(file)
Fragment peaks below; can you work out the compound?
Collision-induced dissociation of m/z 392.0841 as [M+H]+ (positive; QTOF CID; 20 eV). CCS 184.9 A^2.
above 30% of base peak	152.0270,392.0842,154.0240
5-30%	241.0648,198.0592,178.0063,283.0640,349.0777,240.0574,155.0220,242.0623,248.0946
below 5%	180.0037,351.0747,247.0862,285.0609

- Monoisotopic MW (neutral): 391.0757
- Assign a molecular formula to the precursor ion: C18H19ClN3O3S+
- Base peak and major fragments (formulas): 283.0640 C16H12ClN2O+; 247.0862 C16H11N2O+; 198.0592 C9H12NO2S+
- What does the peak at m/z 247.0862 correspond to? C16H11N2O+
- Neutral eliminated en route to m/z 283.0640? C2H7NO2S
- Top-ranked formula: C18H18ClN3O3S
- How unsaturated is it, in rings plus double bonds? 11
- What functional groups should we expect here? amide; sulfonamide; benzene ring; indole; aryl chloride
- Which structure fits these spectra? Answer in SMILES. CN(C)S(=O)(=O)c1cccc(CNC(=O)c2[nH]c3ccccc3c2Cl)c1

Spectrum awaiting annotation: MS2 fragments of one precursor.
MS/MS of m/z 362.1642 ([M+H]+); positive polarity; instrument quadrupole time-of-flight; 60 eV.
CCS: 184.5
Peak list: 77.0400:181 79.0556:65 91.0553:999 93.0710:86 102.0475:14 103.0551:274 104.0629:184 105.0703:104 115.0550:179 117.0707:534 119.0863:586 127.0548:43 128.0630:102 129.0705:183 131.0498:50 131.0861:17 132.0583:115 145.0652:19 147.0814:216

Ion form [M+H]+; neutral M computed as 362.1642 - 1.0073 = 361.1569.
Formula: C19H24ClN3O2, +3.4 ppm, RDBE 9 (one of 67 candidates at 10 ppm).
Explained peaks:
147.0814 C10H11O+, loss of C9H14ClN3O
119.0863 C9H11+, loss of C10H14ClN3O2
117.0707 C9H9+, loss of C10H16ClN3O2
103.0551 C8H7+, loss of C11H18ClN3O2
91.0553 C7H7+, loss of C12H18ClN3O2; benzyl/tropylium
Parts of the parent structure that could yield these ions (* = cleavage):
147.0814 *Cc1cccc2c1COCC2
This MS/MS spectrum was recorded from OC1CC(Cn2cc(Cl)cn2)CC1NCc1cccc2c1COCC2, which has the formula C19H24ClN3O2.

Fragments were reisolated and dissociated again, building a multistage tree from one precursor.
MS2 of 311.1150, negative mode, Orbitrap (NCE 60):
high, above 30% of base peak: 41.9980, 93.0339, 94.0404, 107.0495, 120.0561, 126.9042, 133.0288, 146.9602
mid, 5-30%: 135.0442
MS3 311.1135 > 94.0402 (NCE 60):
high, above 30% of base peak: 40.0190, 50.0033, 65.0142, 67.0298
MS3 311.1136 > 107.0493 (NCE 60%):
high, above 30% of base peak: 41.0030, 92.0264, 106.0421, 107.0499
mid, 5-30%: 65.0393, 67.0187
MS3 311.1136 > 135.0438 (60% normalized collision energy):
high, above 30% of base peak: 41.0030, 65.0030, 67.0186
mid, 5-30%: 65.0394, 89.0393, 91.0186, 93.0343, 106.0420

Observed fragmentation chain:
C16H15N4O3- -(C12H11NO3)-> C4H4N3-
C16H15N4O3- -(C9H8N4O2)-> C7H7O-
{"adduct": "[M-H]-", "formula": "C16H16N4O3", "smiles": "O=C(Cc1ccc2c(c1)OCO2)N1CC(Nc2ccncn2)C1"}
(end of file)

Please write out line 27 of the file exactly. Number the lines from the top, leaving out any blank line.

Parts of the parent structure that could yield these ions (* = cleavage):